Ukraine in the Cockpit

December 29, 1993

Resurgent Russian revanchism, as revealed in parliamentary elections earlier this month, is causing shock waves among its immediate neighbors, especially Ukraine. The Kiev government has responded in ways that show how rattled it is.

Just before Christmas it attended a summit meeting of the former Soviet states, including Russia, and gave its support to Russia's embattled reform president, Boris N. Yeltsin. But it also insisted on a communique expressing concern about "nationalism, xenophobia, religious intolerance, expansionism and chauvinism." Each of these words could apply to the inflammatory views of Vladimir Shiranovsky, the neo-fascist demagogue whose party drew a huge protest vote in Dec. 12 elections.

Ambivalence governs Ukraine's approach to the highly sensitive question of dismantling its nuclear arsenal, the world's third largest. It will have dismantled 20 of its 46 SS-24s, the most modern of Soviet-era missiles, by the end of this week and will get rid of the rest during 1994. But this move still would leave Ukraine with 130 older SS-19 missiles and 37 strategic bombers.

Ukraine clearly intends to use these remaining nuclear weapons to extract concessions from the United States and Russia. From Washington, it wants $2.8 billion -- as compared to the $330 million offered -- to finance dismantling. Even more, Kiev wants firm security guarantees -- firmer than NATO contemplates -- to protect it from the menacing Russian bear on its borders. From hTC Moscow, Ukraine wants immediate relief from higher oil prices due New Year's Day. Even more, it wants compensation for the 2,000 tactical weapons it has already turned over to Russia and uranium supplies for its nuclear power stations.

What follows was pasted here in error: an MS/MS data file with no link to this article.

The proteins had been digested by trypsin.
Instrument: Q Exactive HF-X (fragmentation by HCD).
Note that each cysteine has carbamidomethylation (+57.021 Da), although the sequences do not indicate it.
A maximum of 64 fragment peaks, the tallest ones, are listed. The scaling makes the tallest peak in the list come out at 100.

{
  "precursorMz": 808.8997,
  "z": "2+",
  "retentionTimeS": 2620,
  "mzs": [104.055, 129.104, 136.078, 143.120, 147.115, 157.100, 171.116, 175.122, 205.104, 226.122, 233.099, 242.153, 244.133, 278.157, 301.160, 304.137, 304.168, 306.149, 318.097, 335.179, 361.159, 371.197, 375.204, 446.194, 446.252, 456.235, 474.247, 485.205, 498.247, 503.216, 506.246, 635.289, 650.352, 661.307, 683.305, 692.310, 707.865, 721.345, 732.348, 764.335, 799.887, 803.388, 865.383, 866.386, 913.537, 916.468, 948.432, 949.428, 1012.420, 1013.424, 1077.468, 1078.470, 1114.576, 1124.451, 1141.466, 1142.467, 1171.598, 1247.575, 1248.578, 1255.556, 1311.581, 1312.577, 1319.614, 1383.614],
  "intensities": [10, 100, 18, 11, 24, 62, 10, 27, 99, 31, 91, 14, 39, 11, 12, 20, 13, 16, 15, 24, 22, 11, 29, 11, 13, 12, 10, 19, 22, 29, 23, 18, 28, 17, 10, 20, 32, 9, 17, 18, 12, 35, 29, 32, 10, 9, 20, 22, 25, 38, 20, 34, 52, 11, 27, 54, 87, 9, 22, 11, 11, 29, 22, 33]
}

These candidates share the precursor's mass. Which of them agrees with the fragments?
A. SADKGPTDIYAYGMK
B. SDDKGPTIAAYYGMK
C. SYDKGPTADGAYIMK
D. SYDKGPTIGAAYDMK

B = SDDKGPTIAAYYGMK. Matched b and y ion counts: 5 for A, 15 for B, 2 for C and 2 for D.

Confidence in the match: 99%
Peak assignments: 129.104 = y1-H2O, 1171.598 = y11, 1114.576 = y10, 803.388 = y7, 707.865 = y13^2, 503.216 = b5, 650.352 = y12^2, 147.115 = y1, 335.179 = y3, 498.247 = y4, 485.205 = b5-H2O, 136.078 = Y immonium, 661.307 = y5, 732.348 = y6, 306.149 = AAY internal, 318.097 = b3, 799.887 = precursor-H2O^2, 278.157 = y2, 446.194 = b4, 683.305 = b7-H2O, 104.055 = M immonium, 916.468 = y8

Taken in isolation, these would seem the reasonable demands of a nation wobbling under economic collapse and fearful of a larger, more powerful neighbor. But seen in a wider European and world context, the Ukrainian policy undercuts some of the larger objectives of the superpowers.

Foremost is its threat to delay or derail the two Strategic Arms Reductions Treaties (START I and II) by holding onto weaponry ticketed for destruction. If Ukraine were to remain a nuclear power, it would also jeopardize the Non-Proliferation Treaty.

Considering Ukraine's key role, the Clinton administration must maintain dialogue -- and pressure. This country cannot tolerate having its nuclear disarmament objectives thwarted if it is to have any success in stopping the flow of such weaponry to rogue regimes and terrorist groups.

The U.S. has plenty of leverage. Ukraine will need more financial help than Washington has yet offered to dismantle its nuclear arsenals. Ukraine would welcome inclusion in NATO's "Partnership for Peace" move eastward, even if it cannot get the security guarantees that come with full NATO membership. So the three-way dialogue needs to continue. A secure yet non-nuclear Ukraine should be a prime objective for 1994.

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